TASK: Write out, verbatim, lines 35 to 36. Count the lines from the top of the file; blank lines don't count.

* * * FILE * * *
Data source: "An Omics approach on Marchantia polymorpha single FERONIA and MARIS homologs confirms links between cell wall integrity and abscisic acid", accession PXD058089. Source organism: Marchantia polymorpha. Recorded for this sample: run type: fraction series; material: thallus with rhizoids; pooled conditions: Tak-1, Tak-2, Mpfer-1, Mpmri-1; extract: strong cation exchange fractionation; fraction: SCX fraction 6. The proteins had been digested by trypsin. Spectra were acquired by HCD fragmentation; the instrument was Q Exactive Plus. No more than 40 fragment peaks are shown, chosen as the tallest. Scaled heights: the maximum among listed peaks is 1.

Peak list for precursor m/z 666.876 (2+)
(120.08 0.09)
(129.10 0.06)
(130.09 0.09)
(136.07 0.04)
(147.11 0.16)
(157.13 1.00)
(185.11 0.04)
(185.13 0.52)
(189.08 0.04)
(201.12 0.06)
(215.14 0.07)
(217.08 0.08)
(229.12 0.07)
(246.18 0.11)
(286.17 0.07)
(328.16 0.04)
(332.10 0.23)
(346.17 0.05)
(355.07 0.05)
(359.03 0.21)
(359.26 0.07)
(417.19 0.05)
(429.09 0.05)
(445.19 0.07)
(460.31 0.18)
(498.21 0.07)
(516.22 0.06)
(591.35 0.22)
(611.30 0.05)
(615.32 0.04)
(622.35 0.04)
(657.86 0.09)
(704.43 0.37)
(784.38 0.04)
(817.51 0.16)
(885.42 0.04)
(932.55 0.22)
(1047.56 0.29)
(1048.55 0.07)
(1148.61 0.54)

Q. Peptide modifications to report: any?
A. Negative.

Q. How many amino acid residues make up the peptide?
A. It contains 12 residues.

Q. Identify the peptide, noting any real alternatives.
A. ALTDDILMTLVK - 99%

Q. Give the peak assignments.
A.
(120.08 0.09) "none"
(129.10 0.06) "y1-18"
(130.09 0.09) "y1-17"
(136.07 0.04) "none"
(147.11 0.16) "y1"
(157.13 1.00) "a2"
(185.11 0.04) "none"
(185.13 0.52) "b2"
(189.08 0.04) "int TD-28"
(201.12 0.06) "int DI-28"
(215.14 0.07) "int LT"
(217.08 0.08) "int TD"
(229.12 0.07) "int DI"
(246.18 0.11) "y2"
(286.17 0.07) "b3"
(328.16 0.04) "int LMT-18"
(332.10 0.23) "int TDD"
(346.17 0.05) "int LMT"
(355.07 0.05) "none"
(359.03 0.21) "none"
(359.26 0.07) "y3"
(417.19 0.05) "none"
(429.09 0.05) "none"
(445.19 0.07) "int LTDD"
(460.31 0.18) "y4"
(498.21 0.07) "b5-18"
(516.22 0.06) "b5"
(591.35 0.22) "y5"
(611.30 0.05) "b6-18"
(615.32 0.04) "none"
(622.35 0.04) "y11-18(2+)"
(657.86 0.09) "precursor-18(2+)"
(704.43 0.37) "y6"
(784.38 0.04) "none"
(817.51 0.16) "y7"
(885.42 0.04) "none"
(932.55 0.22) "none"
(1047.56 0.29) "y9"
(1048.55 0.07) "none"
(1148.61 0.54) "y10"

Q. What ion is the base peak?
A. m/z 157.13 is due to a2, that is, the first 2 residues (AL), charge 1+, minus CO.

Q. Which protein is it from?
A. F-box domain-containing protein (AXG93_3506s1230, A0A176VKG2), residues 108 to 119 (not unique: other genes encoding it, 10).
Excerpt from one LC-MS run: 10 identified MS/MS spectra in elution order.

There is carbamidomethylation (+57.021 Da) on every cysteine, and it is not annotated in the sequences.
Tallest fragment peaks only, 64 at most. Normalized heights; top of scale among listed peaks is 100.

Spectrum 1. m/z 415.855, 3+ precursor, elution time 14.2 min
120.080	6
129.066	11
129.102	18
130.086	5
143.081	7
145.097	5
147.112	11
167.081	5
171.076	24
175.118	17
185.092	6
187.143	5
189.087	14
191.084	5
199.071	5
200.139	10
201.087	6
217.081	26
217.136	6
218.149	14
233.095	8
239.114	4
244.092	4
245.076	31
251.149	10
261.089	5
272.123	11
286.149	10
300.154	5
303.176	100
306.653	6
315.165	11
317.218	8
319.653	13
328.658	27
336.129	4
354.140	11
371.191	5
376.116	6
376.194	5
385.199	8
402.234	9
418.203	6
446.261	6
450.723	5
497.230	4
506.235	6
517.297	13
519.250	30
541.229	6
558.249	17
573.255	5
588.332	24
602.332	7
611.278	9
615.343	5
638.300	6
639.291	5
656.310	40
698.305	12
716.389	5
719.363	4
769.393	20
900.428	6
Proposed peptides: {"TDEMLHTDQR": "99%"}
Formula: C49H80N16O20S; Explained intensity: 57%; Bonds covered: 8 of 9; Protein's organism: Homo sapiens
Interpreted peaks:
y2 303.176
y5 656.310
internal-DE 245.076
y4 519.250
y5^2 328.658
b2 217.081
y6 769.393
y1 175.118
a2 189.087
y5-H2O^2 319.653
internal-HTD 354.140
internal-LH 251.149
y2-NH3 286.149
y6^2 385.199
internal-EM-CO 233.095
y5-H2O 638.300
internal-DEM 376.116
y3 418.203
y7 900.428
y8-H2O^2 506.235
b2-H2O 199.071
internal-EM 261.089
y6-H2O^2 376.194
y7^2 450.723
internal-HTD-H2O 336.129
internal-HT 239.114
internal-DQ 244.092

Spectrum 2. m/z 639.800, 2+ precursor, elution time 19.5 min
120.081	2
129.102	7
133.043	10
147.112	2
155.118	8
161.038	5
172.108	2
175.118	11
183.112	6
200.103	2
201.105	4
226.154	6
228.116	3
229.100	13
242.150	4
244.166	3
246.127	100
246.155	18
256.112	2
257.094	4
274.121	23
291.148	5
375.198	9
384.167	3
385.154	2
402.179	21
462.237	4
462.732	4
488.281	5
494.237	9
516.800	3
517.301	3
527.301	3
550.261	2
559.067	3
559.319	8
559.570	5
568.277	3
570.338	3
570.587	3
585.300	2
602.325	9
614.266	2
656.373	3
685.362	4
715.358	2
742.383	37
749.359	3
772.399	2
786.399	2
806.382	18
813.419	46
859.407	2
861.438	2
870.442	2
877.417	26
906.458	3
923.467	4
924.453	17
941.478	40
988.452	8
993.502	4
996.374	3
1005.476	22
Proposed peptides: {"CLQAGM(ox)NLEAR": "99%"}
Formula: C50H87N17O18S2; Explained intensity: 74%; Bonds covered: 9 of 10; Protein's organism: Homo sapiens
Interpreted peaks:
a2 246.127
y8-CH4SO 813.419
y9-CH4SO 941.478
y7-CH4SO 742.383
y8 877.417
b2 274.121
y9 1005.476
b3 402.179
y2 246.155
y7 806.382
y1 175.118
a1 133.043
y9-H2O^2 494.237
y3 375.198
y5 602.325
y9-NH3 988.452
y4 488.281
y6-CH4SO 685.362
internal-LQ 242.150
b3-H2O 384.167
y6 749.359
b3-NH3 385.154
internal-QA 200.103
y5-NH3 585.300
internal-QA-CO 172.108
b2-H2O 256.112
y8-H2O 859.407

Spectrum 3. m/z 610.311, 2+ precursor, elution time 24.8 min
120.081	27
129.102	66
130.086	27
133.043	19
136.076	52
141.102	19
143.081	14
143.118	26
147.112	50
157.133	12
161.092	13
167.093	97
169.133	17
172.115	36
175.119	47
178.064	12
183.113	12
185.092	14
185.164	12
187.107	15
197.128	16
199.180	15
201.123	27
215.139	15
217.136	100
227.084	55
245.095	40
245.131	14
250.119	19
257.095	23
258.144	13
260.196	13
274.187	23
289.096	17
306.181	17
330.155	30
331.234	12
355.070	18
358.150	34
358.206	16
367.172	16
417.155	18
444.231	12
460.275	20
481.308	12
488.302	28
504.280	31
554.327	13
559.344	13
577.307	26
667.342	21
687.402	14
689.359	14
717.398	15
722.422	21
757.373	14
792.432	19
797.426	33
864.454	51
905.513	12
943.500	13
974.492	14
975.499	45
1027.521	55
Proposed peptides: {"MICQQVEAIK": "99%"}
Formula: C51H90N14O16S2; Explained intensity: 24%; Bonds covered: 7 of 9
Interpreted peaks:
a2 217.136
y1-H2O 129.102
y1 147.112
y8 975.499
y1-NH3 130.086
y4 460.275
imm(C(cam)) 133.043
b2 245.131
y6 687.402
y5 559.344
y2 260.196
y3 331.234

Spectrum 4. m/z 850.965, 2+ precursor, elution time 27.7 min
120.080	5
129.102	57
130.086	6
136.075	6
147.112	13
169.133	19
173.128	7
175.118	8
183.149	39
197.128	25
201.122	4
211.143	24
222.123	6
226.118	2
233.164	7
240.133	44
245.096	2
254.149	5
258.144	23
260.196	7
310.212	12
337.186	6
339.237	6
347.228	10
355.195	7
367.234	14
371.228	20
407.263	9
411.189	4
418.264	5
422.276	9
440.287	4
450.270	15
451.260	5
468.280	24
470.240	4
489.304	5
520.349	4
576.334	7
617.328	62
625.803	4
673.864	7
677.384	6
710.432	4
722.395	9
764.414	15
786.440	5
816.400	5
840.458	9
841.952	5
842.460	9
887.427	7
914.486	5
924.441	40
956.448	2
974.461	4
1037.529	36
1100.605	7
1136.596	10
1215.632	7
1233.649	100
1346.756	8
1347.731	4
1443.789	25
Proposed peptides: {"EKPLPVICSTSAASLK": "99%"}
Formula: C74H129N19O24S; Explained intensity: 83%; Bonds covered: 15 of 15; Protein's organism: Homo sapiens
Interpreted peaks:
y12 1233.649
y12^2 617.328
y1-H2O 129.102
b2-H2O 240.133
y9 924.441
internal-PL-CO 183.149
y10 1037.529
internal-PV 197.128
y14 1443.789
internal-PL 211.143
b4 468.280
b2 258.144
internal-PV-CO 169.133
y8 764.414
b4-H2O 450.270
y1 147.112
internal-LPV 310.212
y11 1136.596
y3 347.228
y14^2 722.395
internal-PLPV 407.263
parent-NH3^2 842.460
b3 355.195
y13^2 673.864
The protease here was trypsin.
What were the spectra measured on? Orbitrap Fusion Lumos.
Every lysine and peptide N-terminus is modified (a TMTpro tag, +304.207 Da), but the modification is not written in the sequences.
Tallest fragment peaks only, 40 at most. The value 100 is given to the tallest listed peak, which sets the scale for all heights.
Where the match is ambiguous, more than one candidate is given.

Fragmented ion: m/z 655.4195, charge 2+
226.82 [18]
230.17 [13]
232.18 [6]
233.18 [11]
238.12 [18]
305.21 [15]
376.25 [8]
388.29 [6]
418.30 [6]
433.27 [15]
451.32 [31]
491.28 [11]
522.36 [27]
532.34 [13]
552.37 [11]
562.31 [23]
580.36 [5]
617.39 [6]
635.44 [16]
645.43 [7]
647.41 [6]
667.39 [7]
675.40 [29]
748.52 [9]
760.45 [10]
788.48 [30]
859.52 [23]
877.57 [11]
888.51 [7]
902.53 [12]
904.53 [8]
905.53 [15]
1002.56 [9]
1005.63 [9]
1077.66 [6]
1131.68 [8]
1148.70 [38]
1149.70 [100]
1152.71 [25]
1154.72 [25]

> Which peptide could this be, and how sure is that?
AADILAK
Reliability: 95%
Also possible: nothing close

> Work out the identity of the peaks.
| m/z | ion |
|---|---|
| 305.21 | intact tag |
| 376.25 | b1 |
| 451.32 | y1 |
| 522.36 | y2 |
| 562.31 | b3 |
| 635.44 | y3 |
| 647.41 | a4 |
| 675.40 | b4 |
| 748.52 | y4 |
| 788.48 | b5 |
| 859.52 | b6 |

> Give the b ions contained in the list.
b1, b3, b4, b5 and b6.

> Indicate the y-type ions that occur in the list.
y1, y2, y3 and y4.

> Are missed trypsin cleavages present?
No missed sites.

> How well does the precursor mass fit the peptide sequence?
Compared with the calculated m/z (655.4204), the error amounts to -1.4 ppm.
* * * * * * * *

(704.43 0.37)
(784.38 0.04)